Three Stories About the Cost of Publication
First, NPR’s Hidden Brain podcast explains why life gets more expensive when local newspapers close:
VEDANTAM: Dermot and his colleagues found that when a newspaper closed, the cost of loans in its county went up. This happened all over the country, including in Denver, home of the now-closed Rocky Mountain News. Dermot says one deceptively tiny number tells a significant story.
MURPHY: In the long run, after a newspaper closes, the borrowing cost for governments increases by about 0.1 percent.
VEDANTAM: Now, the interest rate on a loan increasing from, say, 3 percent to 3.1 percent may not sound like much. But here’s how it adds up.
(If you don’t want to listen to the 30 minute podcast, here’s the transcript.)
Next, Bloomberg explains why Slate writers and editors might go on strike, and notes some of the union members’ previous attempts at passive resistance:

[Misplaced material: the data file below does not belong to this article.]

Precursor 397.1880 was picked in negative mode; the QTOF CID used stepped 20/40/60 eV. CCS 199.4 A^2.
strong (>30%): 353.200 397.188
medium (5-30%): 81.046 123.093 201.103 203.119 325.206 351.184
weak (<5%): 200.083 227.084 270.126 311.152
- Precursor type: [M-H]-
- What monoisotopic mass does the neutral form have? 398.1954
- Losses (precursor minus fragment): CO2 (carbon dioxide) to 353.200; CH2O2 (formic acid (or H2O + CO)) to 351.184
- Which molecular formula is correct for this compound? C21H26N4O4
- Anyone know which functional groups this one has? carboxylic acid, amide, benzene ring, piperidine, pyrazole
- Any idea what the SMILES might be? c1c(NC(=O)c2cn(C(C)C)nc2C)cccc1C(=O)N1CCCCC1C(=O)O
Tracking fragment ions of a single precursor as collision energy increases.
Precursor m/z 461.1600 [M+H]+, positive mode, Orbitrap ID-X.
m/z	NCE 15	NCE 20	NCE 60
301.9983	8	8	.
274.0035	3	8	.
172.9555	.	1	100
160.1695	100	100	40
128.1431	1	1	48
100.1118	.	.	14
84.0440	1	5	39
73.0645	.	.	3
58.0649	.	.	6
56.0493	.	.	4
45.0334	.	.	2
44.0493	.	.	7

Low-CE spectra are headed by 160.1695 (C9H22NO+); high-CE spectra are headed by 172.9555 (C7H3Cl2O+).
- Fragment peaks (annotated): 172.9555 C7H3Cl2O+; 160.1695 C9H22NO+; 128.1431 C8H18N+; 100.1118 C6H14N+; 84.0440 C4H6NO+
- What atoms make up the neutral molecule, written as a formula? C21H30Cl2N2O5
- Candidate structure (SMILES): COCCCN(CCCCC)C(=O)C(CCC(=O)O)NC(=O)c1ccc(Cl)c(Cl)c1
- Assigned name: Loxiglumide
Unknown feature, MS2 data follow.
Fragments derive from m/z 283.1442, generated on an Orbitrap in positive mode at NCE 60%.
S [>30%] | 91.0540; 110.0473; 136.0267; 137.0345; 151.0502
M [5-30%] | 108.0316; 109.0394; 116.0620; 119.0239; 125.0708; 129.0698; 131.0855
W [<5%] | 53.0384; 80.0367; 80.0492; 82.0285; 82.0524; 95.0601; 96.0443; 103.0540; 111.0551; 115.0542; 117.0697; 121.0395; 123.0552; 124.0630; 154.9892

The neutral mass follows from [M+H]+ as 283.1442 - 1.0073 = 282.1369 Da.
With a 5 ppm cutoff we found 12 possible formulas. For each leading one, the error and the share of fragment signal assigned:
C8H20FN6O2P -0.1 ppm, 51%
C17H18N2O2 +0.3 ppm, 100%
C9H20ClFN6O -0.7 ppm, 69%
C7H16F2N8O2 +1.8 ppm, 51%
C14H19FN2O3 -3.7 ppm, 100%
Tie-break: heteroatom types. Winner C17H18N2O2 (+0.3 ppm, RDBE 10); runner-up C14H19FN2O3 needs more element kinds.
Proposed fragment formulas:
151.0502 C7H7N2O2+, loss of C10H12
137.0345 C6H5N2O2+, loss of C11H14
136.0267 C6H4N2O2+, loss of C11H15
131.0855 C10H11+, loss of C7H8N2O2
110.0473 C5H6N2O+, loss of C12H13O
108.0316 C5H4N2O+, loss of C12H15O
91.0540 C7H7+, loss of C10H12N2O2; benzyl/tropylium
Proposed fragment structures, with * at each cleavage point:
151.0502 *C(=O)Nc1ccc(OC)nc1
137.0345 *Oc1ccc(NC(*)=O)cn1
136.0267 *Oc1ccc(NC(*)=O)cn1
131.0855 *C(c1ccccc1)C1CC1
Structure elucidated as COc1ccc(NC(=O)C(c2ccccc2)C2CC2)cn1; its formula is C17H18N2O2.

Before the strike vote, Slate employees engaged in other forms of protest, including hour-long periods during which they refused to respond to their managers on the workplace chat hub Slack.
Lastly, I had a Billfolder request to discuss Canadian author Sharon Bala’s breakdown of how she earns a living:
Festivals, panels, public readings, etc. The going rate ranges between $125-$300/hour. Sometimes non-writers get huge eyes when they hear this number but let’s get real: these events aren’t lucrative. There’s usually so much travel involved that it works out to pennies on the hour. You do events to sell books, get your name out, and meet readers and other writers. The pay cheque is appreciated and necessary, don’t get me wrong, but events aren’t money spinners.
She does note that freelancing for publications “can be a decent side hustle,” though I’d suspect some writers (including myself) would consider the author/teacher/public speaker part of their work the side hustle and the freelancing part the main source of income. That said, if you’re a writer and you want to earn a little extra cash, you can always pitch The Billfold!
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